Patent application title: ARC-FAULT DETECTION
Keith Gordon Gutierrez (Plano, TX, US)
Leland Scott Swanson (Mckinney, TX, US)
TEXAS INSTRUMENTS INCORPORATED
IPC8 Class: AH02H308FI
Class name: Electricity: electrical systems and devices safety and protection of systems and devices ground fault protection
Publication date: 2012-11-01
Patent application number: 20120275071
An arc-fault circuit-interrupter includes a capability for a controller
in the interrupter-circuit to be placed in a learn mode. In learn mode,
the controller may change firmware to reduce the probability of false
tripping or nuisance tripping. Alternatively, in learn mode, the
controller may store a signature to be used as the normal signature for a
1. An arc-fault circuit-interrupter, comprising: a controller adapted to
interrupt power when a hazardous arc is detected; and, the controller
adapted to include a learn mode.
2. The arc-fault circuit-interrupter of claim 1, further comprising: the controller adapted to lower the probability of interrupting power, when in learn mode.
3. The arc-fault circuit-interrupter of claim 2, further comprising: the controller adapted to change an action associated with a signature when in learn mode.
4. The arc-fault circuit-interrupter of claim 2, further comprising: the controller adapted to delete a signature when in learn mode.
5. The arc-fault circuit-interrupter of claim 2, further comprising: the controller adapted to modify a signature when in learn mode.
6. The arc-fault circuit-interrupter of claim 2, further comprising: the controller adapted to add a signature when in learn mode.
7. The arc-fault circuit-interrupter of claim 2, further comprising: the controller adapted to change variable parameters to a pre-determined set of variable parameters, when in learn mode.
8. The arc-fault circuit-interrupter of claim 2, further comprising: the controller adapted to change a set of signatures to a pre-determined set of signatures, when in learn mode.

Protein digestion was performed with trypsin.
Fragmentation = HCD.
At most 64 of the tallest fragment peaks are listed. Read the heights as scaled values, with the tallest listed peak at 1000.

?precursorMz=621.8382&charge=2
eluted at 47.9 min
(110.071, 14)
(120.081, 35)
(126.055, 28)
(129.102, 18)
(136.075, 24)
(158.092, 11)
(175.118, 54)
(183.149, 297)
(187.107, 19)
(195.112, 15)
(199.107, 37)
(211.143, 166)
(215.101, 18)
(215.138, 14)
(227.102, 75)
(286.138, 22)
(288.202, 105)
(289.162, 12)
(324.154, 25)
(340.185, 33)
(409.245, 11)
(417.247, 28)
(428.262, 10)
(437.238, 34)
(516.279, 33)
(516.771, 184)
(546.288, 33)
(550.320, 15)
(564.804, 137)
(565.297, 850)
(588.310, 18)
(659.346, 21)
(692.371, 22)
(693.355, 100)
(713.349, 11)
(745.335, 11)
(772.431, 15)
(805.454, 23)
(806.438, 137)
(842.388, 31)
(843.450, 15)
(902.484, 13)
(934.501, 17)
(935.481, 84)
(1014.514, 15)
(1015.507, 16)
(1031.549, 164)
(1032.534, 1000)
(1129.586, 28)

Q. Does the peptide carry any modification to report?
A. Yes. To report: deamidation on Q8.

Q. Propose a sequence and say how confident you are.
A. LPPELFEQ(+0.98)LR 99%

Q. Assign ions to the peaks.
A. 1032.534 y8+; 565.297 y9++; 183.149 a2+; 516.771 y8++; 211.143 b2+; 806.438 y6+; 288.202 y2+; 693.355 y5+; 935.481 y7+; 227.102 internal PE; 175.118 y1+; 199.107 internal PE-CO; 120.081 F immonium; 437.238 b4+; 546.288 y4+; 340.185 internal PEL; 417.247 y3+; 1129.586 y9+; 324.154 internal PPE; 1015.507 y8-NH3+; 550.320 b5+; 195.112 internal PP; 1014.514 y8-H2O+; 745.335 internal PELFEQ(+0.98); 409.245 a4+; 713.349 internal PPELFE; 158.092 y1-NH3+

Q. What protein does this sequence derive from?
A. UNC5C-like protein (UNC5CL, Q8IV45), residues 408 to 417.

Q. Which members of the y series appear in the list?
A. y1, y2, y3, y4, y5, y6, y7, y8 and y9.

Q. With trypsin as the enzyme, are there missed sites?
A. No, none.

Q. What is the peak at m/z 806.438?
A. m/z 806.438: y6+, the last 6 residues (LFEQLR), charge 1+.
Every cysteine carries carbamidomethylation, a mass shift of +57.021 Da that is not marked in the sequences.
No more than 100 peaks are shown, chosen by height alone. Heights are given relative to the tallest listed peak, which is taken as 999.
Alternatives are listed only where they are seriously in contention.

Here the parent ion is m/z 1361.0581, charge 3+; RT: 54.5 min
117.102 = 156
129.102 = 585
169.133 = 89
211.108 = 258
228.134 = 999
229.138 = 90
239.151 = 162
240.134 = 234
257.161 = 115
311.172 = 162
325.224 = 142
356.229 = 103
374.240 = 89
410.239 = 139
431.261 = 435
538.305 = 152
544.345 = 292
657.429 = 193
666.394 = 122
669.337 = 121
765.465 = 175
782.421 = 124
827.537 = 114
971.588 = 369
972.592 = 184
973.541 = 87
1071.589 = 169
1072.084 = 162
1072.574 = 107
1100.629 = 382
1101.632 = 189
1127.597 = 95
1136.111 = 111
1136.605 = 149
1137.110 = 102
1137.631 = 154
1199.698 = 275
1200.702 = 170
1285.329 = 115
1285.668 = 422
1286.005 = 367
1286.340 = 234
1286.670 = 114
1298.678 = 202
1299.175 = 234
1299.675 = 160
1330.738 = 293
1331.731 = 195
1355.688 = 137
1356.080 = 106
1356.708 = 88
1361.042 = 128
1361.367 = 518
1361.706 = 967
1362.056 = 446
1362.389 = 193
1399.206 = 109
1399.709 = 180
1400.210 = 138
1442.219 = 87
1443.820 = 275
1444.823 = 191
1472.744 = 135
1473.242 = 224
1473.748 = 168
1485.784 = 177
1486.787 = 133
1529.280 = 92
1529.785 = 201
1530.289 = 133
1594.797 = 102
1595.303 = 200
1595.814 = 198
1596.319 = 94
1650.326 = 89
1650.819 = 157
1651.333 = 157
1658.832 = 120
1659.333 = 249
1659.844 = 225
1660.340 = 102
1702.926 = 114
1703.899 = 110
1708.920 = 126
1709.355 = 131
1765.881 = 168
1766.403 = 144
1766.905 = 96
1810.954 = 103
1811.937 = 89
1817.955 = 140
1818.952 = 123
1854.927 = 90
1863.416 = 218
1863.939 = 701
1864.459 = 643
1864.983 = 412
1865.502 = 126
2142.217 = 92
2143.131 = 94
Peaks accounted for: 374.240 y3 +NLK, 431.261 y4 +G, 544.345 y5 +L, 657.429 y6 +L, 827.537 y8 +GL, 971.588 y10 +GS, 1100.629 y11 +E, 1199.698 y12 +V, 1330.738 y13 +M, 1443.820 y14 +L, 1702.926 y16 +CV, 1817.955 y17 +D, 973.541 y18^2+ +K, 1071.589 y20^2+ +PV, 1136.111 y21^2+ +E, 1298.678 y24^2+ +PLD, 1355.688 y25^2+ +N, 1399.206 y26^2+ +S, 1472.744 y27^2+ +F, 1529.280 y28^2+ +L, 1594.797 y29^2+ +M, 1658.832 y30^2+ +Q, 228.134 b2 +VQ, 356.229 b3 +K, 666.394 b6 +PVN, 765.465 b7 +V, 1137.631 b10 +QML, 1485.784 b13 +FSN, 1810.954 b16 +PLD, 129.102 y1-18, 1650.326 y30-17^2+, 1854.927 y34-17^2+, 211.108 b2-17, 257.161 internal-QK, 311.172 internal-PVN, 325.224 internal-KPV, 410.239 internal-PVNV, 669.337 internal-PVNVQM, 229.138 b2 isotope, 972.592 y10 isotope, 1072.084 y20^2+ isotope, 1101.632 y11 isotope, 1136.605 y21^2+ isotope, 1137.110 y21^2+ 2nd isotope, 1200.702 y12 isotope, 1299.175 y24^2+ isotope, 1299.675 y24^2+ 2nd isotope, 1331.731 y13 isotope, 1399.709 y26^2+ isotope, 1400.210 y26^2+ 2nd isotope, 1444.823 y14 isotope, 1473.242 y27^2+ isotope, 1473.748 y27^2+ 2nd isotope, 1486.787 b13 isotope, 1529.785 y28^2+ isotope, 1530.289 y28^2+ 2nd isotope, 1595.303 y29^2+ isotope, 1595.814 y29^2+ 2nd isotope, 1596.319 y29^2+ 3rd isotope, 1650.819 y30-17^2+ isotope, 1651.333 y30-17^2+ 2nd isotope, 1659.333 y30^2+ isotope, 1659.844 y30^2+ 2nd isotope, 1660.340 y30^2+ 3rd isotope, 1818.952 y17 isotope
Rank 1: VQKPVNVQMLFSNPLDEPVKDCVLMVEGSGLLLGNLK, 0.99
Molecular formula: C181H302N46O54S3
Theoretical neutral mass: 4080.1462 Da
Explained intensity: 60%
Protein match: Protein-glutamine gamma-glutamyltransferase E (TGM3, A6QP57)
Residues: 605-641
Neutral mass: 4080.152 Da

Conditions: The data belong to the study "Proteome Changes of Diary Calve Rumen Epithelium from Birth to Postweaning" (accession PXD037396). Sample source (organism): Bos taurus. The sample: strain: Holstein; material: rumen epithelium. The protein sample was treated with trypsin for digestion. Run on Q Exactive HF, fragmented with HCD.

9. The arc-fault circuit-interrupter of claim 1, further comprising: the controller adapted to measure first electrical characteristics when in learn mode, and to measure second electrical characteristics when not in learn mode, and to interrupt a circuit when the second electrical characteristics are significantly different than the first electrical characteristics.
10. The arc-fault circuit-interrupter of claim 1, further comprising: a switch; and, the controller adapted to go into learn mode in response to actuation of the switch.
11. The arc-fault circuit-interrupter of claim 1, further comprising: the controller adapted to return to a normal operating mode automatically on completion of learn mode.
12. The arc-fault circuit-interrupter of claim 1, further comprising: the controller adapted to run learn mode firmware while still running normal operating firmware.
13. The arc-fault circuit-interrupter of claim 1, further comprising: communications circuitry.
14. The arc-fault circuit-interrupter of claim 13, further comprising: the controller adapted to measure electrical characteristics in learn mode; and, the controller adapted to transmit the measured electrical characteristics.
15. The arc-fault circuit-interrupter of claim 13, further comprising: the communications circuitry transmitting changes made during learn mode.
16. The arc-fault circuit-interrupter of claim 13, further comprising: the communications circuitry transmitting fault history during learn mode.
17. A method of controlling an arc-fault circuit-interrupter, comprising: measuring, by the controller, electrical characteristics; changing, by the controller, in a learn mode, the firmware for the controller in response to the electrical characteristics.
18. The method of claim 17, the step of changing further comprising: reducing, by the controller, the probability of circuit-interrupting by the arc-fault circuit-interrupter.
19. The method of claim 17, the step of changing further comprising: storing, by the controller, the electrical characteristics as first electrical characteristics; exiting, by the controller, learn mode; measuring, by the controller, second electrical characteristics; and, interrupting, by the arc-fault circuit interrupter, a circuit when the second electrical characteristics are substantially different than the first electrical characteristics.
20. A method of controlling an arc-fault circuit-interrupter, comprising: entering, by a controller, a learn mode; measuring, by the controller, electrical characteristics; and, communicating, by the controller, the measured electrical characteristics.